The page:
Inconsistencies in award of death penalty re-opens debate on capital sentence: convictions in Jyoti Singh and Bilkees Bano cases
In an appeal against the death penalty by the four convicts in Jyoti Singh’s gang rape, the Supreme Court has upheld the death penalty. The homicidal gang rape of a 23-year old girl in Delhi led to momentus public outrage, propelling the enactment of longstanding reforms in criminal laws relating to sexual assault in March 2013. Unfortunately, the demand for harsh punishments and death penalty has persisted in public and judicial discourse despite evidence showing that certainty of prosecution rather than harsh punishments is the best form of deterrence. The Trial Court in awarding capital punishment to the accused justified it on grounds that the brutal gang rape was an affront to the “collective conscience” of the country. The Delhi High Court and now the Supreme Court have upheld the death sentences.
The case of Bilkees bano gang rape (where several murders were also committed) brings out the inconsistencies in award of dealth penalty. The gang rape occurred as part of the rioting in 2002 in Gujarat, when Bilkis was five months pregnant. A truck in which she and her family members were travelling was attacked by an armed mob. That killed fourteen family members including her daughter and mother, gang raped her, and left her for dead.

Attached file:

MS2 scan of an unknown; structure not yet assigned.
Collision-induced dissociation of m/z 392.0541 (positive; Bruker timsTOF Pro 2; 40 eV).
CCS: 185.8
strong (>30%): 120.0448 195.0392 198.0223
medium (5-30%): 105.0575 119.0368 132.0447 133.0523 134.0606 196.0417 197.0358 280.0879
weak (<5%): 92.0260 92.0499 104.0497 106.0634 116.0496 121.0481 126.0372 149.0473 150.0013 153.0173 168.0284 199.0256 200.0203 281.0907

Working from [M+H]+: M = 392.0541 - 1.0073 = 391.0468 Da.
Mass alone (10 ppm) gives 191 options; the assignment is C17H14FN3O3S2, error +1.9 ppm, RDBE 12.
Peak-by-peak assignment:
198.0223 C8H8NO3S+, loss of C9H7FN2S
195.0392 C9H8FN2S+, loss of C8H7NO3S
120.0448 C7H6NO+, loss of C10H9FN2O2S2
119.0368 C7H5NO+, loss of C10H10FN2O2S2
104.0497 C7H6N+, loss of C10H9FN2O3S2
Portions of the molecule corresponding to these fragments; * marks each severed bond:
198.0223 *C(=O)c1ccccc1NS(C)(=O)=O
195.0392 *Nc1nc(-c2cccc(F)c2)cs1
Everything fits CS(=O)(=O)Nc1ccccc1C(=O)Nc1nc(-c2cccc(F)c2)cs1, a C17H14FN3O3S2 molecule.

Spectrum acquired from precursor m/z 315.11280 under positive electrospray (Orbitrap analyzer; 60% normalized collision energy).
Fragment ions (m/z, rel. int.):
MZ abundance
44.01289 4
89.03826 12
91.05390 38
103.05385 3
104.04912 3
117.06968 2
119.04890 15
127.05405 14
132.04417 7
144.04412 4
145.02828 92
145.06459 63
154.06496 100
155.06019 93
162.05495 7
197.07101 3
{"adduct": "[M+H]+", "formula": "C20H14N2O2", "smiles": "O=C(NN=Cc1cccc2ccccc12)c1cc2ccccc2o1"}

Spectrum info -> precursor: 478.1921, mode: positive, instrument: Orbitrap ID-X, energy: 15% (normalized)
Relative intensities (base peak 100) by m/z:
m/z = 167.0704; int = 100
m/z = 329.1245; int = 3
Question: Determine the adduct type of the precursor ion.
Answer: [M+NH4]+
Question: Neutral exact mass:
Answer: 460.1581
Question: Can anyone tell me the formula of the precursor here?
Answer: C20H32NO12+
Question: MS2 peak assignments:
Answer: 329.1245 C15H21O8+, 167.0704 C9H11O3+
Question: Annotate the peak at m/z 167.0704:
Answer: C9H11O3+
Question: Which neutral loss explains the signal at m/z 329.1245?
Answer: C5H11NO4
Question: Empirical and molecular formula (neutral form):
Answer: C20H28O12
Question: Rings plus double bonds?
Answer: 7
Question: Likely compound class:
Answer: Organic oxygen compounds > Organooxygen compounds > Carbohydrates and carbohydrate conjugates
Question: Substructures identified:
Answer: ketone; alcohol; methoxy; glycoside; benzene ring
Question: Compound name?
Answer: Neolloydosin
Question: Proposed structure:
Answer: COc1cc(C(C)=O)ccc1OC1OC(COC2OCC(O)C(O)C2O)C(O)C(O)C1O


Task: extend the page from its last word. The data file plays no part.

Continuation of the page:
The case was successfully prosecuted only on National Human Rights Commission’s petitioning the Supreme Court that directed the CBI to probe the matter, shifting the case to Maharashtra in 2004 to ensure an unbiased trial. This case is significant, being not only being only ever conviction for gang rape in communal riots, but also one where state officers were convicted for tampering with evidence. Bombay HC has upheld the conviction of eleven accused in the Bilkis Bano gang rape case, and has overturned the acquittal of seven others – five policemen and two doctors, who have been convicted of tampering with evidence and not performing their duties. .
While it is laudable that the Bombay HC rejected death penalty upon the accused persons, this case brings out inconsistencies in the legal rationale for ‘rarest of rare’ case on which dealth penalty is justified.
Mukesh and Ors v State of NCT of Delhi 2017(5)SCALE506 [Supreme Court of India]
Jaswantbhai Chaturbhai Nai and Ors. v. State of Gujarat and Ors. MANU/MH/0889/2017 [High Court of Bombay]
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